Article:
The federal government's plan to put minorities and single mothers to work cleaning up brownfields is a gift horse that warrants a look in the mouth.
Recent lawsuits relate to the fact that dumps and chemically contaminated sites seem to be located in neighborhoods where poor people of a variety of ethnic persuasions live.
It perhaps seems a natural that, because they are most affected by the pollution though they had scant part in causing it, poor people without much education be involved in making their neighborhoods safe, and get paid for it in the process.
But brownfields can be riddled with chemicals that deform genes as well as cause disease. So one is hard put to understand not only the relatively low wages to be paid to people doing one of society's nastiest jobs - an average of $18,000 to $20,000 a year - but the skimpiness of the allocation for protective gear - a mere $100 worth.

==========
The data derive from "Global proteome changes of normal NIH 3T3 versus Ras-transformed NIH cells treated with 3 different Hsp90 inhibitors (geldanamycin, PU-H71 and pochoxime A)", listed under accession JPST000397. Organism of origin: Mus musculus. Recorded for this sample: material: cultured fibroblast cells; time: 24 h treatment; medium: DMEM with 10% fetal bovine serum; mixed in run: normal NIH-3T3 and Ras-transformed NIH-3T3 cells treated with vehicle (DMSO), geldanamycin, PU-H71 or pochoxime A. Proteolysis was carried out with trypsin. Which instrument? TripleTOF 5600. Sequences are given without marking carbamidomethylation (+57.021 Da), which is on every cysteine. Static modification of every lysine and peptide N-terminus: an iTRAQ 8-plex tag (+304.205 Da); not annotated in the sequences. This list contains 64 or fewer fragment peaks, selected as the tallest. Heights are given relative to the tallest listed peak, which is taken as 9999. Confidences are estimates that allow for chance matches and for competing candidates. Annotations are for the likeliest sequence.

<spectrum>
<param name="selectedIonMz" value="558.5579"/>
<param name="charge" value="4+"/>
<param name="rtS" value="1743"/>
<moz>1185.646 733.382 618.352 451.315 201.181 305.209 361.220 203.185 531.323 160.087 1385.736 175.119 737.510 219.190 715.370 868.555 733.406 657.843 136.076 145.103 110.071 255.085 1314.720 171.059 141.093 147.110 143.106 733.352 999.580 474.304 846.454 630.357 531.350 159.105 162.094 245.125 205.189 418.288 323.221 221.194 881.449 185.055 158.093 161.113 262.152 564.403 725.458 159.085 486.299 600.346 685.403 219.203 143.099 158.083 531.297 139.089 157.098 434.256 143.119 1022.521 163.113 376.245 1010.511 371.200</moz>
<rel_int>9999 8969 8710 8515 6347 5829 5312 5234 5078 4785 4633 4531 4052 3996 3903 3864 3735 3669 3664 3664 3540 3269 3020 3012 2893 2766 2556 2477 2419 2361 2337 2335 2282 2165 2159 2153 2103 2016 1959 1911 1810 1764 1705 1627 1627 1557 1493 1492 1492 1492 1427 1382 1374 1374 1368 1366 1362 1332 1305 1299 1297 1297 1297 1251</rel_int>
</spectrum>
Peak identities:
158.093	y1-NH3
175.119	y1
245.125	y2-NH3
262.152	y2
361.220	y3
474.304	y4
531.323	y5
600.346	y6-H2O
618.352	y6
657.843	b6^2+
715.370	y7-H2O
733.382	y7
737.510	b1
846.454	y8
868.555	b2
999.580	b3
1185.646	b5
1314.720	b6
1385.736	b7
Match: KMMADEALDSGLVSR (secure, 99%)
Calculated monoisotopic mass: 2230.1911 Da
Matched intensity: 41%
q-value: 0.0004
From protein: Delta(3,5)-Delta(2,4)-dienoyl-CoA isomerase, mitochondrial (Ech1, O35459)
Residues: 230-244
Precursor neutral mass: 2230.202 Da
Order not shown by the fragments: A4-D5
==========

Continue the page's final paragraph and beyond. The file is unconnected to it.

In light of the beryllium scandal, it can't be enough. Provision must be made so workers don't carry pollutants home with them, on their clothes and shoes or on their bodies.
Some three dozen cities nationwide, including Toledo, are involved in this federally funded program. We'd feel a lot better if some groups - like the mayor's commission on minority health and agencies dealing with women's reproductive health, or perhaps Medical College of Ohio - were offering oversight.
It would be nice, too, if county, state, and federal health agencies were part of the deal and working proactively to assure the well being of these vulnerable low-income individuals.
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